Clean water campaign backed by celebs

Everyone deserves clean water – but especially those living on climate change frontlines. That’s why WaterAid is inviting the public to join celebrities, climate activists, and politicians in urging the UK government to help vulnerable communities get a reliable source of water.

Actors Thandiwe Newton, Dougray Scott, and Amanda Mealing, TV chefs Nadiya Hussain and Hugh Fearnley-Whittingstall, author Lemn Sissay, Malian band Songhoy Blues, film director Shekhar Kapur, actor and director Adewale Akinnuoye-Agbaje, sports stars Heather Watson and Ellie Simmonds, and climate activist Cel Spellman, are among those who have signed WaterAid’s open letter, which highlights the experiences of the world’s poorest people whose access to water is threatened by extreme weather.

They are joined in supporting the charity’s campaign, Our Climate Fight, by politicians Caroline Lucas MP, Chris Law MP, Layla Moran MP, and Baroness Chalker of Wallasey, who served as Minister of State for Overseas Development and Africa at the Foreign Office.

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The open letter, written by WaterAid’s Basile Ouedraogo from Burkina Faso, features details of François Nikiema, 31, a father of three from Yargho in the West African country. Rising temperatures have contributed to the boreholes and wells in François’ village drying up. François says, “you have to juggle with the little water you have or simply give up certain needs due to lack of water”. His experience is a stark reminder that those who have done the least to cause the climate crisis, are the ones whose lives are most affected.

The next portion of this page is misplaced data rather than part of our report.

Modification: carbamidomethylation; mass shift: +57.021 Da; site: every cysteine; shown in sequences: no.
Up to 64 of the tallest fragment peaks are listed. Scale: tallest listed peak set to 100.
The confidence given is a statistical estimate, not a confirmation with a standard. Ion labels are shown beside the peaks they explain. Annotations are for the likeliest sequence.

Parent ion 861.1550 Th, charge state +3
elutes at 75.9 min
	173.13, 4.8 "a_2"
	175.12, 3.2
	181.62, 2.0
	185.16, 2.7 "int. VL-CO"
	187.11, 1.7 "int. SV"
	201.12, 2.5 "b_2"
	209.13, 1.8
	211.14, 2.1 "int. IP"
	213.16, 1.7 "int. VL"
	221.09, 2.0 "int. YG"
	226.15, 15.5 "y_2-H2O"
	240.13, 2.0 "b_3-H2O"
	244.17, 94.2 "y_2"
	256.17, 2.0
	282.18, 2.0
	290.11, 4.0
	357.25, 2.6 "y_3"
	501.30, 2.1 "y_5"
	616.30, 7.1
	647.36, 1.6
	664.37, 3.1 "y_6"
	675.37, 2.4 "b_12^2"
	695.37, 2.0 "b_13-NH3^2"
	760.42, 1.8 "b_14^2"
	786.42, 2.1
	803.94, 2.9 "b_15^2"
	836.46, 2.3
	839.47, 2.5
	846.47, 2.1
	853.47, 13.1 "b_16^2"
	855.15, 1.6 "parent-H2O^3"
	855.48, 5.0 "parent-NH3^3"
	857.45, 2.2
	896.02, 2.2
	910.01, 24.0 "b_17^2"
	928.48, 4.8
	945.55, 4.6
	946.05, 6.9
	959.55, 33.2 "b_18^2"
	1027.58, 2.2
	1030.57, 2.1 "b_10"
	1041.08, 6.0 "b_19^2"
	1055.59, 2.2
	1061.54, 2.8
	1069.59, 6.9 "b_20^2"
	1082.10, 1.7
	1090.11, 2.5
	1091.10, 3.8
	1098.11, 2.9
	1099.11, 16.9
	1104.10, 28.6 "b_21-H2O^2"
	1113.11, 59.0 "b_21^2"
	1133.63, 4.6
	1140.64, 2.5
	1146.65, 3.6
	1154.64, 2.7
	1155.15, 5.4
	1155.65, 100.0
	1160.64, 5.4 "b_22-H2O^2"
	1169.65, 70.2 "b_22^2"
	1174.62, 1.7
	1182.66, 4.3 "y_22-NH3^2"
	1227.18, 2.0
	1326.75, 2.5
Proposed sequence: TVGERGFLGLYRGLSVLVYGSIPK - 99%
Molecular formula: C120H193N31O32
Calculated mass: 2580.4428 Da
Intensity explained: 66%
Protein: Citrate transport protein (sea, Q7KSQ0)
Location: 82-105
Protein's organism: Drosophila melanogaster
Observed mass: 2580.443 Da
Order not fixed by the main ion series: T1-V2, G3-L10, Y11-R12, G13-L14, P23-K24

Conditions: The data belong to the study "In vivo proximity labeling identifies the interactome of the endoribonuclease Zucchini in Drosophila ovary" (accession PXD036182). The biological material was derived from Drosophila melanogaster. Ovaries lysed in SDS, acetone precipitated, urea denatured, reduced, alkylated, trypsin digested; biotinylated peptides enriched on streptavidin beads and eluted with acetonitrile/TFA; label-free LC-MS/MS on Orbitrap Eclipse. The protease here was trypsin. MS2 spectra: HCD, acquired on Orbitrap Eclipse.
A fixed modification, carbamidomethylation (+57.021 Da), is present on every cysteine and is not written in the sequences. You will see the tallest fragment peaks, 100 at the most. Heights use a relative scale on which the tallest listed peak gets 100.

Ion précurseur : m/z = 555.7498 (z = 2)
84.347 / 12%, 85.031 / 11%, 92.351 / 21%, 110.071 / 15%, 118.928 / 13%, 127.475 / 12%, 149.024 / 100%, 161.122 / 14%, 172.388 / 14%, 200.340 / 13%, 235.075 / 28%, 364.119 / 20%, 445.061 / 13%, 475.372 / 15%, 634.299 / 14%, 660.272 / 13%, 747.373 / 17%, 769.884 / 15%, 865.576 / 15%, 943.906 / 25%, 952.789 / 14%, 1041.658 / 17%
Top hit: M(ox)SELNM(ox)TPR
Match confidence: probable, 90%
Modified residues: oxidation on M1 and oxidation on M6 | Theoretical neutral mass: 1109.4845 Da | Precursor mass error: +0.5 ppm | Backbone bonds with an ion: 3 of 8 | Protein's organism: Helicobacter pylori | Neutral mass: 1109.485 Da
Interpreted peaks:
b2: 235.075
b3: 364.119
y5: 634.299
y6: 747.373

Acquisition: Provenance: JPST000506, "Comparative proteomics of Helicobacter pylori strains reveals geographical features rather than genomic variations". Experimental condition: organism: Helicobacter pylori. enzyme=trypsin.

The public is invited to add their name to the fight for climate justice in the lead up to COP26, the UN’s global climate conference in Glasgow this November. 

WaterAid’s letter will be presented to Boris Johnson and Dominic Raab calling for a third of the UK’s committed international climate funding to be invested in locally-led adaptation projects. This will help people living on the frontlines of climate change adapt to extreme weather through disaster-resilient services that can, for example, withstand floods and drought.

One in ten people don’t have clean water close to home, leaving people more susceptible to deadly diseases and having a damaging impact on education and livelihoods. Climate change is making it even harder for vulnerable communities to get clean water. Longer droughts dry up springs and wells, and more frequent flooding pollutes fragile water supplies with devastating consequences.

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Tim Wainwright, chief executive of WaterAid, said: “For millions of vulnerable people across the world, the devastating impacts of climate change aren’t a probability; they’re already here. It is a crisis they didn’t cause, and it’s making it harder for them to get vital resources like clean water, trapping whole communities in poverty. 

“Despite the pledges from rich nations to provide financial support, people in the world’s poorest countries receive as little as $1 per person per year for water services to help them cope with the effects of climate change, underlying why aid is so crucial.”

Tim said as the UK prepares to host COP26, WaterAid is calling on the government to “seize this unique opportunity to lead the way in investing climate finance where it’s needed most”.

“With a reliable supply of clean water, people can recover quicker from disasters and can stay healthy and thrive, whatever the future may bring,” he said. 

Join the Climate Fight campaign at:

Image credit: Riccardo Mayer / Shutterstock